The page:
We know that St. Francis read and meditated upon the Word of God until it was integrated into his very being. In body and soul, St. Francis was altered by the Gospel. His identity changed as he became conformed to the likeness of Christ. St. Francis went beyond imitation. He became one with the beloved. Francis proved that the Gospel could be lived. It was a process for him. It continues to be a process for us. It is what our Rule calls ongoing conversion. If we wish to be changed in the process, we must become one with the Lord.
In light of the stigmatized Francis, Bonaventure suggests that consummation of the world can take place only when the human person is in union with Christ and, specifically, Christ Crucified, who is the perfection of divine love in the world. This means a constant spiritual program of conforming one’s life to the Crucified, imitating Christ in word and deed, entering into the events of his life and allowing this experience to open one up to the presence of God hidden in Christ.
Francis was a true lover of Christ, according to Bonaventure, because he was perfectly conformed to the Crucified Christ both in spirit and in flesh. The stigmatized Francis signifies to Bonaventure that if one desires happiness and peace, one must contemplate God and strive for mystical union through conformity to Christ Crucified, the Word of God.
The new way to live our lives is found in the embodiment of the position of minority rooted in a commitment to lifelong conversion. When capital gain and power over others are the measures of success, voluntarily embracing minority is indeed a novel way to live. [St.] Francis demonstrates that authentic Christian living is rooted in becoming subject to our brothers and sisters and, by doing so, avoiding the pitfalls of power and unjust authority. Merton teaches us that it is God who models the greatest example of humility through the Incarnation, and it is through contemplation that we come to see this more clearly. The lives of Francis and Merton show us that this is not an overnight process. Rather, we must remain committed to the process of lifelong conversion that draws us nearer to God and each other.
As he approached his own earthly end, Francis, recalling the love of God made manifest in the gift of creation, looked forward with hope to his share in the resurrection of Christ. There was no longer a need to avoid or exploit death, because death was his sister, closer to him than the fear of the unknown. With arms extended, Francis did not cower from his destiny in fear and anxiety but embraced his sister bodily death with his whole heart and left this world in peace.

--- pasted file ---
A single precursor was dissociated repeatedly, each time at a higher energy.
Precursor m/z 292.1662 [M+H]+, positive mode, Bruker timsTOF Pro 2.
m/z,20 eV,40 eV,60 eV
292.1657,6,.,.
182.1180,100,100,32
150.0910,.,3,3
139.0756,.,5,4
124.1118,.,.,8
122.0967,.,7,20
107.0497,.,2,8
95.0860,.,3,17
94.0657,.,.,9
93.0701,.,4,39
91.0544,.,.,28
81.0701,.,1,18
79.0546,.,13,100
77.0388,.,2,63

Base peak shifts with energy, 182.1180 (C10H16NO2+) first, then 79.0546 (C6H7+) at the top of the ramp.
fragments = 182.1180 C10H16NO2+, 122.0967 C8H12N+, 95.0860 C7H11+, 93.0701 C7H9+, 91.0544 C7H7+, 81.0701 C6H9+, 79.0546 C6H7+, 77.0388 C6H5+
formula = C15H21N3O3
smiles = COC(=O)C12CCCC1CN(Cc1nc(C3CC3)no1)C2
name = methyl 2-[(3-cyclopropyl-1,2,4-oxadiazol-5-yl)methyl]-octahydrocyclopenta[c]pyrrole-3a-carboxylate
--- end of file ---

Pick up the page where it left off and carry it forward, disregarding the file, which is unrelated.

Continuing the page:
Our Seraphic Father St. Francis of Assisi, instilled a spirit that sought to seek peace through understanding and acceptance, rather than combating for tranquility through aggression and war; justice in mercy and forgiveness rather than retribution in violent reprisal, availability to all rather than opinionated distance from those who do not share the same ideas and values. St. Francis even suffered in silence when the opinions of others had eventually changed the simplicity and brotherhood he had instituted when men began to seek to follow the Gospel Way. As Spiritual Children of St. Francis of Assisi we have a responsibility to follow the example of our Seraphic Father. Paul, the Apostle, and Matthew, the Evangelist, offer us insights upon which to reflect that we might be elements of reform in our society and be true Advocates of Peace and Proclaimers of God’s Love and Life in the Family of Humanity and in our own families, communities … the Church.
“Consider, O human being, in what great excellence the Lord placed on you, for He created and formed you to the image of his beloved Son according to the body and to His likeness according to the spirit.” (Armstrong, 2000, p. 131).
This saying, chosen from the “Admonitions” of Francis, reveals some of the reasons for his reverent treatment of every person he met. The “iconic” character of the person, as image of the “beloved Son,” created as God’s likeness, is rooted in the Franciscan tradition from its very beginnings. Our humanity does not separate us from God, but connects us to God who chose to become human in Jesus because of generous love.
Toward the Mother of Jesus he [St. Francis] was filled with an inexpressible love, because it was she who made the Lord of majesty our brother. He sang special Praises to her, poured out prayers to her, offered her his affections, so many and so great that the tongue of man cannot recount them. But what delights us most, he made her the advocate of the order and placed under her wings the sons he was about to leave that she might cherish them and protect them to the end. Hail, advocate of the poor! Fulfill toward us your office of protectress until the time set by the Father.
The Franciscan Rule exhorts us to live the Gospel. The Gospel is Jesus. Jesus reminds us I have come that they may have life more abundantly. (John 10: 10) Thus, to have this life we must “Live Jesus”. This cannot be accomplished if we have other “masters” who attract, seduce, direct, control us … and diminish or even destroy our ability to know, love, and serve the Lord. St. Francis’ radical detachment from things, made him a living example of the joy and freedom of one who is no longer “slave” to his/her wants and even to legitimate needs that he/she has allowed themselves to control their lives.
~ Fr. Francis A. Sariego, O.F.M.Cap., From the Desk of Fr. Francis – August, 2015